Drawing down your refundable accommodation deposit

If you choose a combination approach, there is the option to have your rental-type daily accommodation payment taken out of your lump-sum refundable accommodation deposit.

This will mean that the total amount in your refundable accommodation deposit will be reduced over time as your daily accommodation payment is deducted.

As your refundable accommodation deposit is reduced, your provider may ask you to top up your refundable accommodation deposit or pay a higher daily accommodation payment.

Aged care homes must now publish their maximum accommodation prices

Since 19 May 2014, all aged care homes have published their maximum accommodation prices on the My Aged Carewebsite, their own website and in other relevant materials they provide to prospective residents.

The prices are shown as:

  • the maximum lump-sum refundable accommodation deposit you could be asked to pay
  • the maximum rental-type daily accommodation payment you could be asked to pay
  • an example of a combined payment method, such as 50% payment by lump-sum refundable accommodation deposit and 50% rental-type daily accommodation payment.

You get to choose how you pay for your accommodation.

The aged care home must also publish their extra service costs, if any. These are packages of higher standard accommodation, meals and services which the home can provide at additional cost.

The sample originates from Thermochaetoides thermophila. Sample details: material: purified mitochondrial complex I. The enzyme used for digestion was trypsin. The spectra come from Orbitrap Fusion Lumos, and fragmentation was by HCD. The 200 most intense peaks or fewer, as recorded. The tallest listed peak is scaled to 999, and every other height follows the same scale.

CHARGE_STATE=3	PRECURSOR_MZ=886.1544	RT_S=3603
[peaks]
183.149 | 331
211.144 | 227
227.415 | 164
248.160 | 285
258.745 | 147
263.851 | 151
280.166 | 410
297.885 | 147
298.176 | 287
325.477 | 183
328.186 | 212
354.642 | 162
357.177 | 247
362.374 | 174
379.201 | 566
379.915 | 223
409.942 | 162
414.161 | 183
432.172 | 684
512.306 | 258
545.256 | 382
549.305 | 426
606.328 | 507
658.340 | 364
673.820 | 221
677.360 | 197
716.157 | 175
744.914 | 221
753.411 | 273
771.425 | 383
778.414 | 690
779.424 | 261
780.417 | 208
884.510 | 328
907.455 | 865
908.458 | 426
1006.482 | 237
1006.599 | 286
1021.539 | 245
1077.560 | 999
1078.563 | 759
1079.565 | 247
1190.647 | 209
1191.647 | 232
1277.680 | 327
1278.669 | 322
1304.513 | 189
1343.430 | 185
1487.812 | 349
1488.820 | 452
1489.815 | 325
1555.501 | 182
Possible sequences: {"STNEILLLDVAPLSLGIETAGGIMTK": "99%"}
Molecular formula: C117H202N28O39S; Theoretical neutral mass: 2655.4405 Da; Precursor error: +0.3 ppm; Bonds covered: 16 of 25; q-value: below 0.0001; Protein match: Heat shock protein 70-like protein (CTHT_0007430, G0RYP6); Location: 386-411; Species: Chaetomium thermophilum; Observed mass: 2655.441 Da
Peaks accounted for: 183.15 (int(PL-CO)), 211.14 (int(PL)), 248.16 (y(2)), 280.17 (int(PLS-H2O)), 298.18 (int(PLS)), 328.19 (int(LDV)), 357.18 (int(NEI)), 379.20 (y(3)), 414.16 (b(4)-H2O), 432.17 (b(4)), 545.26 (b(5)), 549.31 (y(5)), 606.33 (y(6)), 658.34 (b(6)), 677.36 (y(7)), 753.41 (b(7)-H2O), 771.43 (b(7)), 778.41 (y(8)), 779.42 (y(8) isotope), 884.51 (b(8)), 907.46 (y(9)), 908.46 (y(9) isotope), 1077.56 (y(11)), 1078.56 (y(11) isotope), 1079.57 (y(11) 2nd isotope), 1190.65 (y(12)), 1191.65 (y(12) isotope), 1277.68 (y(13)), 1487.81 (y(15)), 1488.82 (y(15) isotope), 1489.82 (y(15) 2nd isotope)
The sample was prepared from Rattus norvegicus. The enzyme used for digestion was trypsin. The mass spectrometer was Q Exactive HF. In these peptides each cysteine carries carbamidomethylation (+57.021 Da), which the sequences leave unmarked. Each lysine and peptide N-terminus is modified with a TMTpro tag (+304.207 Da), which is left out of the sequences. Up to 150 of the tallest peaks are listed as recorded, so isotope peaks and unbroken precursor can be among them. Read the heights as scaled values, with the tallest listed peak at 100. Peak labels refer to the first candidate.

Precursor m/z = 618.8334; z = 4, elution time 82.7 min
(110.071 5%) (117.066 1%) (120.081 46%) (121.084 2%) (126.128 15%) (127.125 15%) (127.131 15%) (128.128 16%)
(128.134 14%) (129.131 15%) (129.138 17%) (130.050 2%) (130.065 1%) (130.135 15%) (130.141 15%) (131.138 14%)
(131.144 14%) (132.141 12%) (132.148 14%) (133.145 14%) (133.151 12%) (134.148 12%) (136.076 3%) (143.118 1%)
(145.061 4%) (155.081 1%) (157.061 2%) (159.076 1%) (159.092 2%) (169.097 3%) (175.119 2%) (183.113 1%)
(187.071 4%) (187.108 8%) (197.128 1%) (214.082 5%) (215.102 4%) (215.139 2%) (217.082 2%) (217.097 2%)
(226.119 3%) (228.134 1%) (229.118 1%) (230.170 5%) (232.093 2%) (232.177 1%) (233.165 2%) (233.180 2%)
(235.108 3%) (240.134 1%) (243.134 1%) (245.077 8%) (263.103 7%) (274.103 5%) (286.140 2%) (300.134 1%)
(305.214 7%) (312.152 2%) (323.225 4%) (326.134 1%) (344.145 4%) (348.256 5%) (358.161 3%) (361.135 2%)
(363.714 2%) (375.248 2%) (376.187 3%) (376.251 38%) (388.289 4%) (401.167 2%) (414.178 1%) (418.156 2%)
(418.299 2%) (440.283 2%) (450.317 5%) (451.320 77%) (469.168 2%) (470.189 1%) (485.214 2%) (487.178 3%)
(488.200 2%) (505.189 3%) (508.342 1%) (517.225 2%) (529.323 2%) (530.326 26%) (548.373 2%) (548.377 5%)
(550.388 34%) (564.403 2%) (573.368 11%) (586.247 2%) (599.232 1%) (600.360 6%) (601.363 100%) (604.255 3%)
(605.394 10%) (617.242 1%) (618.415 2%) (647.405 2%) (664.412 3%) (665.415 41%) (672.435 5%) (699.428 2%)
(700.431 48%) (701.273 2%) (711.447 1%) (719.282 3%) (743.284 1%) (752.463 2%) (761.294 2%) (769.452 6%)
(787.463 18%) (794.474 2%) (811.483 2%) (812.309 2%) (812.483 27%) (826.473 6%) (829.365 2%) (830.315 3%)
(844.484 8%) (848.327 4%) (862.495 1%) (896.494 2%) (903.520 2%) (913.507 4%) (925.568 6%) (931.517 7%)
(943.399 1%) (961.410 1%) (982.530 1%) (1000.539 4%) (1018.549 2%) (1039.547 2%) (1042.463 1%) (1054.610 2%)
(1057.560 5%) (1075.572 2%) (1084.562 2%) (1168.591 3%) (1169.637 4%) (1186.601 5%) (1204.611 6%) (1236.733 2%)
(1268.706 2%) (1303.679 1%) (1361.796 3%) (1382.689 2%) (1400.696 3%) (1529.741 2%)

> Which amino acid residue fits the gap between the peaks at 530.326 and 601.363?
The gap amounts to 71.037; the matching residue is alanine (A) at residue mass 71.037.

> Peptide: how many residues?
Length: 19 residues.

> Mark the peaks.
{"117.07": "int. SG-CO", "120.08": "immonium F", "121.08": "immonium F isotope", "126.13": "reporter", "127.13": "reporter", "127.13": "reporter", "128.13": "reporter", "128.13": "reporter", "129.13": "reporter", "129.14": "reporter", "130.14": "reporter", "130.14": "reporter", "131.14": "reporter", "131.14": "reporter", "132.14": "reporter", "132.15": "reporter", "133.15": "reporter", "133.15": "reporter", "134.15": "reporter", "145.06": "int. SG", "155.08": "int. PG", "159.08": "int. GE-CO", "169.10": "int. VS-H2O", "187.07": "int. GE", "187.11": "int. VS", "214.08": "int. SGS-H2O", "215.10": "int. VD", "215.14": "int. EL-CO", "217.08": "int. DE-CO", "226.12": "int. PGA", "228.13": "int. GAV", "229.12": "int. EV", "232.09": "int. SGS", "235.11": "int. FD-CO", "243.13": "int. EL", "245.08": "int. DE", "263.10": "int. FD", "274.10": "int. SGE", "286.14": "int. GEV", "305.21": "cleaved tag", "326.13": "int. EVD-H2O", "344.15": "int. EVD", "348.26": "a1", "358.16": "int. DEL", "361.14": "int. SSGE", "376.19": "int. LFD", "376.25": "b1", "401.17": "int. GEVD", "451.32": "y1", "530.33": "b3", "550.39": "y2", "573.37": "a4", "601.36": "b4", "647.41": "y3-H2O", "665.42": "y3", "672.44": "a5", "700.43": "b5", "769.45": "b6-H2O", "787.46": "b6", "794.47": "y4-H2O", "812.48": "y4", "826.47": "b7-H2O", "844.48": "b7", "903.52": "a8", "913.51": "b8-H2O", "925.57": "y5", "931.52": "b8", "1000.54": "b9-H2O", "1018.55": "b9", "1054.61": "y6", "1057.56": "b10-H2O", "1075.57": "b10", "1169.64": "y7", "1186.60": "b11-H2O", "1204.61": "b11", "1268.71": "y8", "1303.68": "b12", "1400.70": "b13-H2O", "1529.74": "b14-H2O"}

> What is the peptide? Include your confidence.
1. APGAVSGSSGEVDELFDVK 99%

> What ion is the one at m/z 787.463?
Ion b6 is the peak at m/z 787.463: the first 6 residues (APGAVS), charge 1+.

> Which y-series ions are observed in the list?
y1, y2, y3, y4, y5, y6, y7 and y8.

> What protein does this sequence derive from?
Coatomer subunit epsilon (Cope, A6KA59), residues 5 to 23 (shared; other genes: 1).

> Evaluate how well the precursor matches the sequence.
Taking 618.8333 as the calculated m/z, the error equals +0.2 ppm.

The published accommodation prices are the maximum an aged care home can charge. You and the aged care home can agree to a lower price, so it is recommended that you discuss the options with the aged care home you are interested in.

You cannot be charged more than the maximum published price. If there is no published price, the provider is unable to charge for accommodation.

There may be different maximum accommodation payments for different room types in a home. Aged care homes must provide details of the type of accommodation they will provide for a particular accommodation price. This will allow you to compare the prices of different room types, for example a private room with an ensuite bathroom.

Aged care homes wanting to charge accommodation payments of more than $550,000 as a lump sum, or as rental-type payments based on a daily rate, must have their prices approved by the Aged Care Pricing Commissioner.

Is my lump sum refund guaranteed?

The Australian Government guarantees the repayment of your lump sum if the aged care home becomes bankrupt or insolvent and is unable to refund the balance of your lump sum.

This means that you can be sure that your refundable accommodation deposit balance will be refunded to you or your estate.